The U.S. Supreme Court ruled Thursday against the Trump administration's bid to end a program that shields from deportation noncitizens brought to this country illegally as children.
On a 5-4 vote, the court said the government had erred procedurally and provided inadequate justification to rescind Deferred Action for Childhood Arrivals (DACA), an Obama-era program that protects more than 700,000 immigrants.
In a dissenting opinion, Justice Clarence Thomas condemned the majority decision and called it an "effort to avoid a politically controversial but legally correct decision."
Justice Neil Gorsuch and Justice Samuel Alito joined Thomas in the partial dissent. Justice Brett Kavanaugh wrote a separate partial dissent.
"The Court could have made clear that the solution respondents seek must come from the Legislative Branch. Instead, the majority has decided to prolong [the Department of Homeland Security's] initial overreach by providing a stopgap measure of its own," Thomas wrote.
What did the court do?
It ruled narrowly that the administration did not follow procedure, not that DACA recipients have a permanent right to live in the United States.
What is the ultimate impact of the ruling?
The ruling, immigration attorneys said, has DACA recipients and their families breathing easier, for now, but it does not mean the administration will not attempt to end the program again.
According to legal experts, it appears that the Supreme Court's decision serves to reinstate DACA following the 2012 criteria. These cover new applications and renewals. In both instances, an applicant had to have arrived in the U.S. before turning 16 and be no older than 30 when first applying for the program. For example, a person who arrived in the U.S. at age 5 and was 25 years old when the program started in 2012 would meet the age requirement. Other requirements included no criminal convictions and current enrollment in high school or a diploma from a U.S. high school.
Besides protecting an individual from deportation, the program also allows its recipients to obtain authorization to work in the U.S. and to accrue "lawful presence."
"We are waiting to see how the U.S. Department of Homeland Security will respond, and whether they will take action again to try to terminate DACA or otherwise limit the benefits associated with the program," Sarah Paoletti, an expert on asylum law and a professor at the University of Pennsylvania Carey Law School, told VOA.
Paoletti added that in the meantime, "it is incumbent on DHS to reopen procedures for new DACA applications, and for Advance Parole applications for those with DACA." Advance parole means DACA recipients can travel outside the country with permission from the U.S. government to pursue educational, humanitarian and employment opportunities abroad.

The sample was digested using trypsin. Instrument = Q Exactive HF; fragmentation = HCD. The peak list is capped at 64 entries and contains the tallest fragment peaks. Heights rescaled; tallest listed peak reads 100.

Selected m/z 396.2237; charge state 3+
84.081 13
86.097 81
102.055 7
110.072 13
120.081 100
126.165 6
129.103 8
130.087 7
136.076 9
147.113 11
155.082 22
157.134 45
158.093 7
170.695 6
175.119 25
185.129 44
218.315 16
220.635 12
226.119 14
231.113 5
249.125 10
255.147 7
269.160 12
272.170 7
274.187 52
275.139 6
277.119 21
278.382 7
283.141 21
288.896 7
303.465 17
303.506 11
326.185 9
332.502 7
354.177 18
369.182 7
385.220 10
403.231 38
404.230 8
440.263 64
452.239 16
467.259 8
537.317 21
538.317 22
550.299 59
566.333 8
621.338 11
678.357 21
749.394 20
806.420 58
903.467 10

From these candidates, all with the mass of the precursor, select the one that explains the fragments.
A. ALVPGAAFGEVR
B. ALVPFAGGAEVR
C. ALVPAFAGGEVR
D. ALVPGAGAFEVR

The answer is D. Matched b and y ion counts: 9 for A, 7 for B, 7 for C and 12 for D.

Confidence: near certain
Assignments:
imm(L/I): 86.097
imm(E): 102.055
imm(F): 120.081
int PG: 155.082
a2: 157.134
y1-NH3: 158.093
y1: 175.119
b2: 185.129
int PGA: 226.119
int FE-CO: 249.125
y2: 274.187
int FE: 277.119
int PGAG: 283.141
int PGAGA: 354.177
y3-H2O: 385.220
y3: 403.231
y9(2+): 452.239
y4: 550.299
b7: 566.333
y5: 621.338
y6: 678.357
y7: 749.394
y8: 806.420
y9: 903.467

What did the court address?
Laura Collins, director of the Bush Institute-SMU Economic Growth Initiative at the George W. Bush Institute, told VOA that while DACA stands for now, the question was never whether the administration has the ability to rescind DACA.
"The administration and all the parties agreed this administration can rescind executive orders from prior administrations, but the court found that they didn't follow proper procedures," she said.
Collins, who worked at the Republican National Committee for the 2012 election cycle and served as the director of immigration policy at the American Action Forum, said the Supreme Court agreed the courts have the ability to review these executive actions.
"The [Trump] administration rescinded DACA and took steps to make that happen. And so, one of the questions before the court was: Is this even legally reviewable or can they just do it because they want to? And the court found, yes, they could review it," Collins said.
Collins added that the second question addressed whether the government followed the Administrative Procedures Act when they did the rescission.
"And the court found they did not," she said.
DACA recipient reacts
Hugo Lagarda is now 28. He arrived in the U.S. from Chihuahua, Mexico, with his parents and siblings when he was 5 years old. A DACA recipient who lives in Houston, Texas, and works in sports marketing, he said that although it was amazing to hear the court's decision, the fight is not over.
"I still have to deal with the pressures of just having DACA, but just to get the sign of relief, especially in these times, is a blessing. It's really great," Lagarda said. "Sometimes, you know, DACA [status] almost feels like a half-rate citizenship or a half-rate ticket to be here. ... So I'm happy and I'm glad and it's great, but we have a lot of work to [do] to make sure that we can actually become Americans like we are."
Lagarda and Dana Jaramillo – a former DACA recipient – are the hosts of the "Deferred Action" podcast. The name refers to DACA's full title, and the show presents stories of DACA recipients, aiming to make them relatable.
"When [DACA] is spoken about in the news or in politics, everyone just says 'DACA recipients,' and we really are a political bargaining chip and we have been for some time. So it's a matter of humanizing the community, because when we're humanized, there is more at stake," Lagarda told VOA.
Some are disappointed
U.S. President Donald Trump posted on Twitter on Thursday afternoon to say he wanted "a legal solution on DACA, not a political one, consistent with the rule of law. The Supreme Court is not willing to give us one, so now we have to start this process all over again."
NumbersUSA, a group advocating restrictive immigration policies, said it was "disappointed" with the Supreme Court's majority opinion.
"The Court's decision to require the administration to jump through additional procedural hoops to terminate an unlawful program that was created without jumping through those same hoops makes no sense," Rosemary Jenks, director of government relations at NumbersUSA, said in a statement.